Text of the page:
Even the Hebrew alphabet, its difficult characters notwithstanding, has an all-too-familiar connection to Greek. Letters such as Aleph (Greek=Alpha), Bet (Beta), Gimel (Gamma), Dalet (Delta), Lamed (Lambda), etc. show a tight connection, even if the derivation is up for debate. It’s probable that Greek and Hebrew developed from a common linguistic ancestor, such as Semitic or Phoenician. Or, as some would argue, Alexander’s Hellenizing machine further Greeked up the Hebrew alphabet as many elite started to Hellenize their own lifestyles.
Mattathias and the Maccabees were not happy about this.
At first, in keeping with Alexander’s customs, Antiochus IV allowed religious freedom, and did his best to mediate a middle path between the Hellenized Jews and the more traditionalist Jews of the Maccabee faction. Yet when the traditionalists staged open rebellion against the Syrians (BEFORE the 167-165 BCE revolt), Antiochus openly supported the Hellenist Jews, suppressing traditional religious practices and relaxing certain restrictions—especially the dietary laws. Look at the story of Hannah and her sons in 2nd Maccabees, and you’ll never look at a pork chop the same way again (2 Macc 6:18–7:42).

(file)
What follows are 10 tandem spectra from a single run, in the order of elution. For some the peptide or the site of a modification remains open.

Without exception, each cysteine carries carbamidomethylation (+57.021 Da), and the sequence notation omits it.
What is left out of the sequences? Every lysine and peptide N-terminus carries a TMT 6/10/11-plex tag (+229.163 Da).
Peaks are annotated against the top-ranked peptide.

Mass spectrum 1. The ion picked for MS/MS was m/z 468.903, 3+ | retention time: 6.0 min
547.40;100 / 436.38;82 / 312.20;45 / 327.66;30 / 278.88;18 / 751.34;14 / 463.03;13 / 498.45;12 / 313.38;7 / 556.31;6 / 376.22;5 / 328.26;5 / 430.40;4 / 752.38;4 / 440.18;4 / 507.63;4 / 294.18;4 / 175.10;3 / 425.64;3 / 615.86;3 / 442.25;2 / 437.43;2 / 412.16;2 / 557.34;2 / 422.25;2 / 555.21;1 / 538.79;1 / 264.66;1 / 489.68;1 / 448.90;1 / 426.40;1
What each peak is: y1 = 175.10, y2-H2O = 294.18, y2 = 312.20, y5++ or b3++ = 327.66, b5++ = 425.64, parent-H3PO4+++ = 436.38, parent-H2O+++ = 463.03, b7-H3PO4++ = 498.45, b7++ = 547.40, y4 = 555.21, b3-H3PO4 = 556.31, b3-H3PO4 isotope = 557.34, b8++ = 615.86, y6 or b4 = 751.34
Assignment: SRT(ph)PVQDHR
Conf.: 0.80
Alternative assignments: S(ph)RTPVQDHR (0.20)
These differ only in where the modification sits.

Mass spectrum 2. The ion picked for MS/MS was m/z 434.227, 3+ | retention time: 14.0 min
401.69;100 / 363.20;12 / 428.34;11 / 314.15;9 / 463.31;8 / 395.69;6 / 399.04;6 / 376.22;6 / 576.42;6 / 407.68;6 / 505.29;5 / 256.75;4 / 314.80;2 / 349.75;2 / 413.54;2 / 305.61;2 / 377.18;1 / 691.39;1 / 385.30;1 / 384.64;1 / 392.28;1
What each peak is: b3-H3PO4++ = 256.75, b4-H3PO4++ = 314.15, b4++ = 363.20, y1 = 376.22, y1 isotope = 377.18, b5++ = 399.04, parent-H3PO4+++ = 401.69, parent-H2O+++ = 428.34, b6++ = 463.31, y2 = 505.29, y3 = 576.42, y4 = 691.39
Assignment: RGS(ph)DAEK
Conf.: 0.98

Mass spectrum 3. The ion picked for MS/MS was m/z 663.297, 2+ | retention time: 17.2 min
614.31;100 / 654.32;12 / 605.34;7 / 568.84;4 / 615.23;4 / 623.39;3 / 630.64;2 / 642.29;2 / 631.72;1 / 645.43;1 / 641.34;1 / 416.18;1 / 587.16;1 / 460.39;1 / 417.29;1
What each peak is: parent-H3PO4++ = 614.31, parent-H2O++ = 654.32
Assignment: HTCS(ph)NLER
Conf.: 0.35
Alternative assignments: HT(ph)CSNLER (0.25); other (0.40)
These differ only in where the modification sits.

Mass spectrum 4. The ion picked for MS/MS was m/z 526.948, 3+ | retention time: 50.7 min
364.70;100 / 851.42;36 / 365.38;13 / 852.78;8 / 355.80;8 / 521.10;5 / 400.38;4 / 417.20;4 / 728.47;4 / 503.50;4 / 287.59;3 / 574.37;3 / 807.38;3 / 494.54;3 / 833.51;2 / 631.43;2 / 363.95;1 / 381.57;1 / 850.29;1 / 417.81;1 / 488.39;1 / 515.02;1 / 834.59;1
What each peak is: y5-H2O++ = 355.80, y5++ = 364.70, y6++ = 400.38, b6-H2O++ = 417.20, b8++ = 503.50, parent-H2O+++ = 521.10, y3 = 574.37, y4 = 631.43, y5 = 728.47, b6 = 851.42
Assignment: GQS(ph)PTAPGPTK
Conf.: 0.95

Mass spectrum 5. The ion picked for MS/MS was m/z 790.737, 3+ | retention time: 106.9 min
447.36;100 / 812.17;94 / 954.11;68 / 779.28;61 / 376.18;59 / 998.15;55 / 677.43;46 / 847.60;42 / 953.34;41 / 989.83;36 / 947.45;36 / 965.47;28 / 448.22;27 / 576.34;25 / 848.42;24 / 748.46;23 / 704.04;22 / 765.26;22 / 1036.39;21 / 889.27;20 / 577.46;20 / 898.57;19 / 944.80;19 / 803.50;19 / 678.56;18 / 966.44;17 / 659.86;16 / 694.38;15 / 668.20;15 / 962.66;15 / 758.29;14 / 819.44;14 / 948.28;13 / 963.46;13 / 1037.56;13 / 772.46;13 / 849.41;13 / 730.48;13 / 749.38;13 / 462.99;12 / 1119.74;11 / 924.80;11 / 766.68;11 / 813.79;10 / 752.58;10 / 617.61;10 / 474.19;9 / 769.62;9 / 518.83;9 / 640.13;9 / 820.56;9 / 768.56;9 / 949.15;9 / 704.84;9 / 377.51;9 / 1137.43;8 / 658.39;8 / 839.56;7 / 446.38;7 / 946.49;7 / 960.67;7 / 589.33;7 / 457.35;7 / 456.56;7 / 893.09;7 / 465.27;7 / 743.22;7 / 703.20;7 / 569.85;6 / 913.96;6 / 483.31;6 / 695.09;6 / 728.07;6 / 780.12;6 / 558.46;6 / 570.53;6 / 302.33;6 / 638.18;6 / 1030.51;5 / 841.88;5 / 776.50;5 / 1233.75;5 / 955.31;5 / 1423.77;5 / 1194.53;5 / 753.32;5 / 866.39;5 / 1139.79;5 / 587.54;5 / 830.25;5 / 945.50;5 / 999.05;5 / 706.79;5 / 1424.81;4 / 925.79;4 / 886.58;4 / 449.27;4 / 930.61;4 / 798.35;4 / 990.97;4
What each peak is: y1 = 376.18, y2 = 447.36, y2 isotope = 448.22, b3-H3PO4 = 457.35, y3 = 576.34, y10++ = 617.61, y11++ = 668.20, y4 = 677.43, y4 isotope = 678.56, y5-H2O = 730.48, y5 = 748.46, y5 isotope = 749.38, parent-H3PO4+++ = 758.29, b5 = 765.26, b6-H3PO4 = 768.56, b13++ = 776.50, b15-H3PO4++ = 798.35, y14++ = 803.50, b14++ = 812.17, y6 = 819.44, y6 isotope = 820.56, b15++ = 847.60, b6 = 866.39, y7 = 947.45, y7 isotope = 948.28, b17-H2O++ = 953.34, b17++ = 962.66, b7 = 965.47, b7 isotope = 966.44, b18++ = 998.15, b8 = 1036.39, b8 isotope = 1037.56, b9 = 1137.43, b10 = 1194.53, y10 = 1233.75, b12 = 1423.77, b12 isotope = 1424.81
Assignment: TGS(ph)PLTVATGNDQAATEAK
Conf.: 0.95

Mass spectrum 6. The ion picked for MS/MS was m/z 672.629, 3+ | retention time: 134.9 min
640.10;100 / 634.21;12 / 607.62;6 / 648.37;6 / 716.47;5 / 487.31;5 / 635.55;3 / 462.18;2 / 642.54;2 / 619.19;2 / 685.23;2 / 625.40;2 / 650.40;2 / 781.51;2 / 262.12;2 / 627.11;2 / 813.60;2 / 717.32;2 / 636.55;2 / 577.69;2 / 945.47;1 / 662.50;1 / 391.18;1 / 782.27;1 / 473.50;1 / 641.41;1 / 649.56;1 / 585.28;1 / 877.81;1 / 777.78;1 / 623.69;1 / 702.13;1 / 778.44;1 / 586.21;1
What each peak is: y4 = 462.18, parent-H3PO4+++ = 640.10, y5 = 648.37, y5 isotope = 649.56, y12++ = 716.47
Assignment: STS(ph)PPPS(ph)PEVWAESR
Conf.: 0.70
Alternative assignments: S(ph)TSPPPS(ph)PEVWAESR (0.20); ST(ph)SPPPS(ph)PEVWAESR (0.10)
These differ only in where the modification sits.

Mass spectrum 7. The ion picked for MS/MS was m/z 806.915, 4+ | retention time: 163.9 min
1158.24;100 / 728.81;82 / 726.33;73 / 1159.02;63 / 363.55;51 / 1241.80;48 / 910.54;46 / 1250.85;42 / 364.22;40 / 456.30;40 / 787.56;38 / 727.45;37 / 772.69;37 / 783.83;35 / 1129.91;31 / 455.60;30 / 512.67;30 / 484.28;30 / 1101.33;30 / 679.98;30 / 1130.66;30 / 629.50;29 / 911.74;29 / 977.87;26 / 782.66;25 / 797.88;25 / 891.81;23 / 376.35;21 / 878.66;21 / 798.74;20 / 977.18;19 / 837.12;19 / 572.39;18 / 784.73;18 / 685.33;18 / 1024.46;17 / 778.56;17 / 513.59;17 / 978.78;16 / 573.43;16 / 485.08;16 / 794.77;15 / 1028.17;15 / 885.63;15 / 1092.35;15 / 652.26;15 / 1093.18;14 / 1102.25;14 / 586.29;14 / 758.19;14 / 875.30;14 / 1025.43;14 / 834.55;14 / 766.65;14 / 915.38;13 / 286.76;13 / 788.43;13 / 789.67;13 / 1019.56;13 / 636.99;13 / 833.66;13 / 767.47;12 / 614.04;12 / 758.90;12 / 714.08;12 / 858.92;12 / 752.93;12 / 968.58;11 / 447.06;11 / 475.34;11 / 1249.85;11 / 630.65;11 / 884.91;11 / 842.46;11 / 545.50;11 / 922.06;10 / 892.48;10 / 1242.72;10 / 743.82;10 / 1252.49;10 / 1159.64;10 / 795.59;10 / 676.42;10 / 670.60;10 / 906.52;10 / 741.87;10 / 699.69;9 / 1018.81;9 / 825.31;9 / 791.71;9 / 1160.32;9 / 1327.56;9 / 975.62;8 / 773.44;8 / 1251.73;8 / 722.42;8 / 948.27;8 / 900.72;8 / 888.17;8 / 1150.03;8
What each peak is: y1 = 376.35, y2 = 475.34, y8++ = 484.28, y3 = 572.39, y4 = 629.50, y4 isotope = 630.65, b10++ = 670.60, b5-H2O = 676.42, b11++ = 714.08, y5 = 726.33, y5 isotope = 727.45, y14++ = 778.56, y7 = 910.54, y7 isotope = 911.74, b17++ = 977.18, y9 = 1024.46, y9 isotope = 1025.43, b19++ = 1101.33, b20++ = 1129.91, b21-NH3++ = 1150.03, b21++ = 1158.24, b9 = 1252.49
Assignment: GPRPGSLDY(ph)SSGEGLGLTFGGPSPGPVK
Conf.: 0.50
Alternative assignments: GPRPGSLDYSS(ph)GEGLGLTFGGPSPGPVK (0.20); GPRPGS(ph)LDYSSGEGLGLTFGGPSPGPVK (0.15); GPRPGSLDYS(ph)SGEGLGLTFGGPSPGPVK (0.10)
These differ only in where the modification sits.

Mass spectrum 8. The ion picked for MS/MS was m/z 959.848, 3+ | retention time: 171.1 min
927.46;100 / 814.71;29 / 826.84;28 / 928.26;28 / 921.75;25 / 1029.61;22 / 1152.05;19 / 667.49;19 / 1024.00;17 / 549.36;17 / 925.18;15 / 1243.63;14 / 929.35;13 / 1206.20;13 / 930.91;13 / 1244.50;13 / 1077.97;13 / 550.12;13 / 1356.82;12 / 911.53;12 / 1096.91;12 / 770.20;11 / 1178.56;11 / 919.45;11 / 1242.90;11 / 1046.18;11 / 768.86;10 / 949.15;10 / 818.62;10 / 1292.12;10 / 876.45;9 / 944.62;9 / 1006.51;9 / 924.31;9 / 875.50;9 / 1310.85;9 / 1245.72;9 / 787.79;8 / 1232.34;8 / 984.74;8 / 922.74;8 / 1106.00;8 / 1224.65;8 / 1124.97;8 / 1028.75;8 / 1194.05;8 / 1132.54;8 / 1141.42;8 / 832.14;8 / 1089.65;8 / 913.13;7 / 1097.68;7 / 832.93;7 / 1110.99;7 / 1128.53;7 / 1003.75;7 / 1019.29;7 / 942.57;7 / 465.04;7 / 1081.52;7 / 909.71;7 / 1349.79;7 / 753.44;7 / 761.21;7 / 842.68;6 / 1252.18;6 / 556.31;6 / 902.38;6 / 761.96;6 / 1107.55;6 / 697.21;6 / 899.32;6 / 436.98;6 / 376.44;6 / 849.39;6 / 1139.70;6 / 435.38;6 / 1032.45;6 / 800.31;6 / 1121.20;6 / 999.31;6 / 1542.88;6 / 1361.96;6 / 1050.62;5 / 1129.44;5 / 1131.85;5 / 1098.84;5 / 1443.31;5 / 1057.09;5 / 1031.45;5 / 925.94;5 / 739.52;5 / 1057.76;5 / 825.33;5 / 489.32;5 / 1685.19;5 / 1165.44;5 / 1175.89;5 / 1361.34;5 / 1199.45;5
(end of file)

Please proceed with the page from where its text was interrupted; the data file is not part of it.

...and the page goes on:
Hence, the Maccabee revolt can be seen as a fundamentalist backlash against the intermingling of Greek and Hebrew cultures that happened so easily in other parts of the Hellenistic world. The Greekness of the new society—which also pitted rich against poor, young against old—led more conservative Jews like Mattathias and Judah Maccabee to see this change as a path toward damnation. It’ll hurt when some Jews read this, but it sounds a lot like the Iranian Revolution of the late 1970s.
So does all this mean Jews shouldn’t celebrate Chanukah? Of course not.
It simply means that under all the manic craziness, the fights of latke recipes, the drawing straws as to who’ll light the menorah, even little boys roughhousing over a dreidel, lies a complex, often controversial story that’s important, but not as important as holidays with more religious and historic meaning—the High Holidays and Passover.
It’s just the damndest luck that the Festival of Lights had to occur at around the same time as your Gentile neighbors stringing their lights for Christmas.
Tonight, however, is your night. Have a happy Chanukah—and save me some gelt.